Two clinics have opened in Jeddah 6 and Airstrip camps and a third is under construction in Jeddah 5. A group  of 340 children – including follow up patients referred to by Qayyarah inpatient therapeutic feeding centre ITFC – are currently in the programme. The programme provides assistance to children under five years of age, with a special focus on babies under six months of age who are at the highest levels of risk. The programme also includes a baby-friendly area with a focus on breast feeding promotion, and support for mothers to resume breast feeding. Malnutrition-related mental healthcare is also provided.

Post-operative and rehabilitation care, Al Hamdaniya
MSF was providing post-operative care with rehabilitation and psychosocial support in Al Hamdaniya hospital in collaboration with Handicap International. Activities started in March and closed on 14 September. Post-operative services will be shifted to Al Shifa hospital (East Mosul) in October.

Camps for displaced people east of Mosul
Following the offensive launched into west Mosul in mid-February, the total population of camps for displaced people east of Mosul in areas controlled by the Kurdish Regional Government increased.

Today, MSF mobile teams give treatment for chronic diseases (mainly diabetes, epilepsy, asthma, thyroid dysfunction and hypertension). In addition, an MSF team of more than 20 psychiatrists, psychologists, mental health doctors and counsellors provides care in nine camps to people suffering from moderate to severe mental conditions.  Activities include psychological and psychiatric consultations, group therapy, psychosocial counselling and child therapy. In 2017, the teams working in the camps have so far carried out close to 23,000 medical consultations, including primary healthcare and non-communicable diseases, and more than 18,000 mental health consultations.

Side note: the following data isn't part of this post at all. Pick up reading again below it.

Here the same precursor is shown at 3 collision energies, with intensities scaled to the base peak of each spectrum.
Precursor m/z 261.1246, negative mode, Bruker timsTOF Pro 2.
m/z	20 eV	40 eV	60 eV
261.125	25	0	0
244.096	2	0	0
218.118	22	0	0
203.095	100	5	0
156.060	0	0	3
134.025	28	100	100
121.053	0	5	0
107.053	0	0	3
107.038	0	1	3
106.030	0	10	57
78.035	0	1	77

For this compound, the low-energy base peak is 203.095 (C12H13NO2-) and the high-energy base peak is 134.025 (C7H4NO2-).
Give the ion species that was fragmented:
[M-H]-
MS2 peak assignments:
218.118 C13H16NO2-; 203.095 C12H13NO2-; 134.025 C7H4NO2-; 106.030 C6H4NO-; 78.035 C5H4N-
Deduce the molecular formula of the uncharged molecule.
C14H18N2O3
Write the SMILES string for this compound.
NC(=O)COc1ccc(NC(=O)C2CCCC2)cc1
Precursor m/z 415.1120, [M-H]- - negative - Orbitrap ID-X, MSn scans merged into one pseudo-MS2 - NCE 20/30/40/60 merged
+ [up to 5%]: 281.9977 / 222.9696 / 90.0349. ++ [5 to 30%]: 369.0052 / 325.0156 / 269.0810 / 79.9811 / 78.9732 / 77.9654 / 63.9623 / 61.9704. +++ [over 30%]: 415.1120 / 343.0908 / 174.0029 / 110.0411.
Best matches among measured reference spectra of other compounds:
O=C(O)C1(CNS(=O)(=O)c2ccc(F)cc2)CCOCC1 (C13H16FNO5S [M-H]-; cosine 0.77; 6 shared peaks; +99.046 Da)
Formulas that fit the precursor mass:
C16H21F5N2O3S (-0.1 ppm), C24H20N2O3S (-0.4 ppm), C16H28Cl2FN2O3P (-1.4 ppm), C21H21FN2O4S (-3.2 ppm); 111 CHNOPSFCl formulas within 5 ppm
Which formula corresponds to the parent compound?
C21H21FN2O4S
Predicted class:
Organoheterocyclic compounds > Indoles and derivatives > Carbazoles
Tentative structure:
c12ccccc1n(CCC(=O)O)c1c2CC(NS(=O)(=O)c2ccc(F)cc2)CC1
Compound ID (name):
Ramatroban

Elsewhere in Iraq

Diyala governorate
MSF has been working in Diyala governorate since 2015, and supports displaced populations in three camps for displaced people in Khanaqin district. Teams, working in collaboration with the Directorate of Health, had provided more than 10,000 individual and group counselling sessions medical and mental health consultations by July 2017.

MSF teams also conducts health promotion activities in all camps. MSF supports the primary healthcare clinics in Sadiya and Jalawla. The focus is on chronic diseases, sexual and reproductive health, maternity, mental health and health promotion services for displaced people, returnees and the host community. MSF provided treatment for chronic diseases to nearly 1,200 new patients and almost 6,000 follow-up consultations. In addition, 5,500 ante- and post-natal consultations were provided until July 2017.

Babylon governorate
Since the spring of 2017, MSF has been supporting the Ibn Saif Paediatric Hospital located in Musayib. The team concentrates on supporting this 40-bed hospital through capacity-building and training, as well as logistics support. An  average of 280 patients are admitted per month, including newborns. MSF has created a psychosocial unit for inpatients and the community.

For information on projects in the governorates of Nineveh, Kirkuk, Dohuk, Sulaymaniyah, Salah Al-Din, Diyala and Anbar, please refer to the June 2017 update.